Last, but not least, I would like to thank Jacob Veil for using date wheels with the same background color as the dial! I never liked white date wheel on blue dials, it just ruins them.
All in all, the watch draws inspiration from the right sources, without blatantly copying them, while giving us those small details that we all love on our watches. Jacob Veil certainly has the potential to become a bigger brand for the mainstream audience.
Overall, the quality matches the price tag, especially considering the amount of polished chamfered edges, unique details, and the precision of the construction.
The case and bezel
The brushed (or satin) finish on the case and bezel match the bracelet and is rather fine. All the lines are parallel to each other, although it can be hard to tell because they are not very deep. This light satin can almost give off a grainy beat-blasted vibe in a certain light, which is not necessarily bad (my Breitling Headwind has the same), but don’t expect deep brushed finishes on this watch.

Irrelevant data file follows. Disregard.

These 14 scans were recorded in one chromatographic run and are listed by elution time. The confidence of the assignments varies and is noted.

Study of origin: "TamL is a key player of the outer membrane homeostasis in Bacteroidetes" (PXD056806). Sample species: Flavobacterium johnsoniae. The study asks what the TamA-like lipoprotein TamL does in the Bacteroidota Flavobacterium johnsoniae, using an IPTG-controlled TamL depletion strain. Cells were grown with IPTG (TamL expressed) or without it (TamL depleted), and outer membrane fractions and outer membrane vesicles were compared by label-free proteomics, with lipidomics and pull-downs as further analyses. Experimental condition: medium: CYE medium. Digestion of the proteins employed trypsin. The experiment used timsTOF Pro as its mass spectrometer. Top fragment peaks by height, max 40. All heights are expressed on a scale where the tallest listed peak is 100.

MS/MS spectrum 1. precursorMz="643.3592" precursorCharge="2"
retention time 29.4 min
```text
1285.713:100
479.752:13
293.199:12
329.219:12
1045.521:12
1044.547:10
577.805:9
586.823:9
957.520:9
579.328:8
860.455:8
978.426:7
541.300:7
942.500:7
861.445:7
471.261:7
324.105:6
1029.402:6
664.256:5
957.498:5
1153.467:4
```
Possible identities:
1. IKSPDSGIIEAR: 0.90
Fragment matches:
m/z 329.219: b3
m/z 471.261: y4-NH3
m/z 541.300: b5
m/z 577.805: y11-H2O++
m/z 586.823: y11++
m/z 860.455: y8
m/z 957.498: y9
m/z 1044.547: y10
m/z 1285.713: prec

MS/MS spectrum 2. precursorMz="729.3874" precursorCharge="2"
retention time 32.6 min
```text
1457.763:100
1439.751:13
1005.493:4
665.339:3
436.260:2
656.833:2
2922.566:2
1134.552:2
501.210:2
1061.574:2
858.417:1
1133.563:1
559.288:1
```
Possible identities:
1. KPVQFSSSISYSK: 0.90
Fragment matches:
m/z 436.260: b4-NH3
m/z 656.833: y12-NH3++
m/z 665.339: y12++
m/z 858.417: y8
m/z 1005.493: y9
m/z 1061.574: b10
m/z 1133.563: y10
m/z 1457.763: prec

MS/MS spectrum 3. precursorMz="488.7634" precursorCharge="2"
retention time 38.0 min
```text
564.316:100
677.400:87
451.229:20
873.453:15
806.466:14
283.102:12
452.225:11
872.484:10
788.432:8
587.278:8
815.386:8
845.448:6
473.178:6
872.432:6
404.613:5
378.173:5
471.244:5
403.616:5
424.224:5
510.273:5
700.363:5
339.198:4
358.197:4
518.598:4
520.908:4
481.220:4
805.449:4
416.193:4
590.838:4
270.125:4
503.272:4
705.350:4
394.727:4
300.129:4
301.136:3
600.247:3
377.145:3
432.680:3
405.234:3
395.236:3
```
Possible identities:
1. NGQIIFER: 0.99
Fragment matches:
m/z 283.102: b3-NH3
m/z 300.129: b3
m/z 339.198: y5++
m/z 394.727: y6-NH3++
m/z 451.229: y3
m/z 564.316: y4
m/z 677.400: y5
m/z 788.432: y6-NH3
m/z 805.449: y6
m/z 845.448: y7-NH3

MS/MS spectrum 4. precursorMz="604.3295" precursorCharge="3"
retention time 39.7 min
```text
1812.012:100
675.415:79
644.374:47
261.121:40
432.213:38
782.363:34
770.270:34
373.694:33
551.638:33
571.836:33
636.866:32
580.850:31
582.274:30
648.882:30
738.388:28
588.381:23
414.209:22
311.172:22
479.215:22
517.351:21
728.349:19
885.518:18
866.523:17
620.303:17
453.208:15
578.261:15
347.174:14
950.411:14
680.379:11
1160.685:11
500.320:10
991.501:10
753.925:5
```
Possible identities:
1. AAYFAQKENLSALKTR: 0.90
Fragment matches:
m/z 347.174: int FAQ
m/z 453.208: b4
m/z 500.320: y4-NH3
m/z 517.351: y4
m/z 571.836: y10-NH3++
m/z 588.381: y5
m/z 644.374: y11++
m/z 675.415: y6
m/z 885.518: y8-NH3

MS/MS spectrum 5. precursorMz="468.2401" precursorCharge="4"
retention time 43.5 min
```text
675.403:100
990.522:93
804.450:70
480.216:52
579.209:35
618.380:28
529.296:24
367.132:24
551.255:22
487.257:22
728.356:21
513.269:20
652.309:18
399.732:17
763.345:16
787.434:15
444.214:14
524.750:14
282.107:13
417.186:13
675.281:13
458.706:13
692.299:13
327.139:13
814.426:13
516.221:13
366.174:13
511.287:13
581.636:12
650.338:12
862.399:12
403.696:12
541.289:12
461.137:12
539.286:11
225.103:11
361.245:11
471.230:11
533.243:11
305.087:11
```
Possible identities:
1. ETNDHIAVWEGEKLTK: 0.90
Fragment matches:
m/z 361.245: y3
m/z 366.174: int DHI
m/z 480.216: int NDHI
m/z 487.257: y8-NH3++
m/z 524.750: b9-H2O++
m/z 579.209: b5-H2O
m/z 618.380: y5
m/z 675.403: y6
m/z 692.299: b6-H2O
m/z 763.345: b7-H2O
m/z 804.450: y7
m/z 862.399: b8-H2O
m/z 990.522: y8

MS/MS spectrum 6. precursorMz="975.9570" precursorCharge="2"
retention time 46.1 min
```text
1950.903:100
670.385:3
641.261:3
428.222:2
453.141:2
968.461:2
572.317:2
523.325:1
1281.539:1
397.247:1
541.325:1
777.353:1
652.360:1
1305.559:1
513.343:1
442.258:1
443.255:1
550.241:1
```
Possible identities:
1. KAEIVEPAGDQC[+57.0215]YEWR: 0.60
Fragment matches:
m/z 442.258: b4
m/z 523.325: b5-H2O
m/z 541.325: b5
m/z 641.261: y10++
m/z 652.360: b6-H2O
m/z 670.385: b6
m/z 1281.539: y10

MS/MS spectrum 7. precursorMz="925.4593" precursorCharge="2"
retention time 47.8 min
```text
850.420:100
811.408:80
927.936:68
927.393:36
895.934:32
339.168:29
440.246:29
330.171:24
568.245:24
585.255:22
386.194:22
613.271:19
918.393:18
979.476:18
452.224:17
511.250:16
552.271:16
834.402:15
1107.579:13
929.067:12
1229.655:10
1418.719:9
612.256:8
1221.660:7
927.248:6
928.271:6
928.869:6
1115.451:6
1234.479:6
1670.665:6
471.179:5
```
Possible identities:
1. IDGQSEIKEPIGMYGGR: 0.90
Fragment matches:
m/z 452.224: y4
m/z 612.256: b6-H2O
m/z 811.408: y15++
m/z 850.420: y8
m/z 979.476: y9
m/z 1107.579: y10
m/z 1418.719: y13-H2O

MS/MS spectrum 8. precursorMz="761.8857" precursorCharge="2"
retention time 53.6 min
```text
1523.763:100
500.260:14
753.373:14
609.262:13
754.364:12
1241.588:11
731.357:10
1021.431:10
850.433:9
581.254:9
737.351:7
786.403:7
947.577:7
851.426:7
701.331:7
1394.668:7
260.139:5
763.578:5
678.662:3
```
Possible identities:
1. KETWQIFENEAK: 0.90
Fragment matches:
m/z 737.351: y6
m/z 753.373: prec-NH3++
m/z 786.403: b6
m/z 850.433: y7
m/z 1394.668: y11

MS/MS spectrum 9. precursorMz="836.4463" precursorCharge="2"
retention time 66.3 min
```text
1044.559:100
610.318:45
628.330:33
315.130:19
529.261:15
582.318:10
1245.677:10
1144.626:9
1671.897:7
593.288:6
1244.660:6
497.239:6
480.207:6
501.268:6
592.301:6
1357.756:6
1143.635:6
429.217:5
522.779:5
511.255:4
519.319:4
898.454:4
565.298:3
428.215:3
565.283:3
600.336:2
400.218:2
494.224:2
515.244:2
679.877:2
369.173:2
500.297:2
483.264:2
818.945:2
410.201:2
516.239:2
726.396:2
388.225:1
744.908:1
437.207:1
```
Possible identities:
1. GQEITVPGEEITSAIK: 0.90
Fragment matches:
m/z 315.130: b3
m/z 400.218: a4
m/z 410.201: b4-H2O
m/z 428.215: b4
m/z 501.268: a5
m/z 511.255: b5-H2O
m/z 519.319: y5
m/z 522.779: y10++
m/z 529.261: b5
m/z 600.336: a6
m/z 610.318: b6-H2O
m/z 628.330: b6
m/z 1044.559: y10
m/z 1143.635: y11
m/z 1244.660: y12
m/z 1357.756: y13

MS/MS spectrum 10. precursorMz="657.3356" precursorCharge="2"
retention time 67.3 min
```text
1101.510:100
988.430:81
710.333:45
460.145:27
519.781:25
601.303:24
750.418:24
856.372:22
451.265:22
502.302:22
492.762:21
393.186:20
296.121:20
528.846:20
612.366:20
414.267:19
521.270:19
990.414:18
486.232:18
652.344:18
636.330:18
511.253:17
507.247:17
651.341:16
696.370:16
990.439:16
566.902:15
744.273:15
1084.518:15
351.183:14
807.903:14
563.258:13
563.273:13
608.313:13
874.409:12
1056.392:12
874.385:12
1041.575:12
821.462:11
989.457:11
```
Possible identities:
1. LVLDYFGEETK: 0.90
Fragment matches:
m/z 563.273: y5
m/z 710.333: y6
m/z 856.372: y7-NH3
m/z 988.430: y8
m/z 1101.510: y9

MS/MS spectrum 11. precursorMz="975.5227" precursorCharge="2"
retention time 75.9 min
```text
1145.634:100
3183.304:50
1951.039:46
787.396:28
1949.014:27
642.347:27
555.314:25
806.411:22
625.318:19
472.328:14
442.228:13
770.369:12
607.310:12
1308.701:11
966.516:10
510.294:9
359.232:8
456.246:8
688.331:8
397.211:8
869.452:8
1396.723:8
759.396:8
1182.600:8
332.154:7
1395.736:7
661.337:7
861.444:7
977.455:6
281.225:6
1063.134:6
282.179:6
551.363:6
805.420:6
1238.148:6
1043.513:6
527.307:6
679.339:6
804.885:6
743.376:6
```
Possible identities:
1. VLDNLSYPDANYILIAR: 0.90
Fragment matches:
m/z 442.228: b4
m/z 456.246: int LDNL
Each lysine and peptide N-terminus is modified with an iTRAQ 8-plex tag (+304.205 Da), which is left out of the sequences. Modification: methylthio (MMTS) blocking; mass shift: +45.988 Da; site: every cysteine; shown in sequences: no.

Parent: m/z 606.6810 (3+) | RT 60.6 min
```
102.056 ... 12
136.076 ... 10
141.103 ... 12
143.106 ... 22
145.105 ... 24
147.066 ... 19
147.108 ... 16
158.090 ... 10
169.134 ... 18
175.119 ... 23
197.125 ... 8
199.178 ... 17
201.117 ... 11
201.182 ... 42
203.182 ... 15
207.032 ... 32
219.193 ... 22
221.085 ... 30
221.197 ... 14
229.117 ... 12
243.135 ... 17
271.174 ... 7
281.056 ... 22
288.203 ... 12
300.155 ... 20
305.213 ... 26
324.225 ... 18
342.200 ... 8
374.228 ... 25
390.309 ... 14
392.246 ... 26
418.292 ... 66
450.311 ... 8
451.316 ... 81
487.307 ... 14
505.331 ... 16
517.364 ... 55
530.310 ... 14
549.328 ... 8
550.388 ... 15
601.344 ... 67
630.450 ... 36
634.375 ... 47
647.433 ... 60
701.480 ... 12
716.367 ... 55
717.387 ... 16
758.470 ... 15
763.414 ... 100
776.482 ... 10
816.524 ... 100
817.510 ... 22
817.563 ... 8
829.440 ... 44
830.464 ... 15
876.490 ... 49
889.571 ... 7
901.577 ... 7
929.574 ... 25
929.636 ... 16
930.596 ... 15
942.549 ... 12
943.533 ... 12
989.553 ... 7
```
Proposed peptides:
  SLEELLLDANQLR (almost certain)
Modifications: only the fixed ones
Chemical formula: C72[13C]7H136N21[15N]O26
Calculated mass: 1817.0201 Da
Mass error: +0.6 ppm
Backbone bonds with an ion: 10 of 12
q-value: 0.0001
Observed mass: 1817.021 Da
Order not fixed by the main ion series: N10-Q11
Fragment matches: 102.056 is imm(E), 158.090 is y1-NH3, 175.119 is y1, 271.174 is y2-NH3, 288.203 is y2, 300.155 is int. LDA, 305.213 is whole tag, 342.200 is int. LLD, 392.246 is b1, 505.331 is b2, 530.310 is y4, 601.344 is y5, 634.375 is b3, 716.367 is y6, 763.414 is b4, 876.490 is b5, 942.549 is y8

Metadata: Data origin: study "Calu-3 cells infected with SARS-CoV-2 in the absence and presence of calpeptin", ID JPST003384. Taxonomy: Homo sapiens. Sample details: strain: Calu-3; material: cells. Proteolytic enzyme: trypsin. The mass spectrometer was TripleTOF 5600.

The mirror-polished edges are well done, and the edges between the 2 finishes are a bit dull, which is pretty normal considering the price of the watch.
The bezel lines up perfectly with the case side, which has 2 angles mirroring the bezel. Everything is centered and aligned to the dial and everything else, except for the end-links attached to the case, which seems to be a bit unaligned (nothing that you can see when looking at it on your wrist).
The crown is perfectly centered between the crown guards and perfectly aligned with the case flank. The finishing is a bit duller, almost beat-blasted, but with very well defined teeth and machined teeth, giving you a great grip when turning it.
The logo on the side of the crown is deeply engraved, and rather subtle, which is just perfect in my book.